Material Object – Telepath

Posted: 20 April 2023 in Albums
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Editions Mego – 24th March 2023

Christopher Nosnibor

Editions Mego have since forever released ultra-niche but eternally-fascinating exploratory works. Since their inception in 1994 as MEGO, before transforming into Editions Mego, bearing eMEGO catalogue numbers, the label has given home to pretty much every significant and emerging artist working in the field of electronica given to abstraction, minimalism, glitch, and the more experimental side of things. As such, this release is a very comfortable fit in the catalogue.

As the bio details, ‘Dismantling the acoustic to feed the electronic, Editions Mego presents Telepath, the new album by Material Object. Born out of a single improvised recording session with a lone Violinist, Telepath is a startling album of future electronic music, resulting in an LP of unique and timeless tracks that reimagine a classic sound for an endless future.’

Nothing about Telepath sounds remotely like a violin in any recognisable sense. Even the long, soaring tones and strong-scrapes which sound like a violin sound, in context, processed, abstract.

It’s all about the process, of course, and it’s the literal processing and manipulation of sound which renders the output so far from the initial input. The results are interesting, to say the least.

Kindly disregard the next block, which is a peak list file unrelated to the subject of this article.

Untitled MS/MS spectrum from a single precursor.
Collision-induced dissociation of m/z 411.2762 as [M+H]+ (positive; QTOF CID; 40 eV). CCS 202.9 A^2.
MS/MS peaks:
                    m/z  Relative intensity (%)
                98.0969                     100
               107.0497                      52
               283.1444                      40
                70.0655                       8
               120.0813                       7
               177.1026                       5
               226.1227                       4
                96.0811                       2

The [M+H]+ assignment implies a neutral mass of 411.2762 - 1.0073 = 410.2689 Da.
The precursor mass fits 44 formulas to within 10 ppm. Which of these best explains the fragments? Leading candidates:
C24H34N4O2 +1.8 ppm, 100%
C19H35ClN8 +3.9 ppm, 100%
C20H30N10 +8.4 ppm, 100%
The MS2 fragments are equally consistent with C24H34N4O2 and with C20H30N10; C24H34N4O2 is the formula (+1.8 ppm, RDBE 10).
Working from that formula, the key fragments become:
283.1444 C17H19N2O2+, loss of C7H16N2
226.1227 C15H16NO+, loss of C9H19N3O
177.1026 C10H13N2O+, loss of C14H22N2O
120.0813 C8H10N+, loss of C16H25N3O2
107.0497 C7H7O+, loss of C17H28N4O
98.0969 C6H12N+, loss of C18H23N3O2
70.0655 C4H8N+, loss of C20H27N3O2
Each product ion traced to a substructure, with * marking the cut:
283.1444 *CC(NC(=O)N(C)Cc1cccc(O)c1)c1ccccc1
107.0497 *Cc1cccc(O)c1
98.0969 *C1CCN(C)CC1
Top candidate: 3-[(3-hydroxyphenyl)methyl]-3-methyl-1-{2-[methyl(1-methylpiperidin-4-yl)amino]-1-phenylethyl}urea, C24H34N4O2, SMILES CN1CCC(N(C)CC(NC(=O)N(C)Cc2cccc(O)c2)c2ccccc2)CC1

To return to the bio for context, Telepath is presented as ‘Boldly departing from his previous canon of largely ‘ambient’ work, Material Object’s Telepath renders itself out as something much stranger, something more spacious, more subtle and gradual. Moments of bouncing minimalism meet moirés of delayed pure tones phasing in and out of resolution, giving way to a series of strobing foreground gestures arranged and offset in disorienting landscapes which scatter themselves asymmetrically amongst crystal pools of reverb.

There are moments of deep, rumbling ambience to be found here, but it’s certainly not the album’s dominant feature.

‘Enter’ isn’t quite microtonal in its focus, but does very much narrow down to an extremely small sonic spectrum in order to interrogate minor changes and the relationship between notes as they resonate and bounce off one another – and that focus is intensely concentrated, remaining fixed for some nine and a half minutes. It sets the stall for Telepath overall: the fifteen-minute ‘Hyphae’ flickers and clicks as sounds bat back and forth at a rate of rapidity that’s tension-inducing, particularly as the click-clack becomes overwhelmed by a bubbling cloud of dense sound yet remains persistently audible.

Structurally, the album alternates between longer works and shorter interludes of a couple of minutes or so: these serve, I suppose, as the sonic equivalent of palate-cleansers, and they’re necessary in breaking up the vast sonic swaths of hyper-focussed detail as interrogated over five minutes or more.

It may seem a contradiction, but while focusing microscopically on the most minute details, Telepath also covers a lot of ground. It’s all about contrast and contradictions, and arguably these are the foundations of this intriguing and often quirky work.

Following the twitchy, processed pings of ‘Thermo’, the eleven-and-a-half-minute ‘Exit’ is the perfect bookend to stand opposite ‘Enter’. And as the album leaves us reflecting the whisps of mist left in its trails, there is a hanging sense that there is something yet to come. From among the shadows, Telepath presents us with an unexpected sense of insight, both outside and in.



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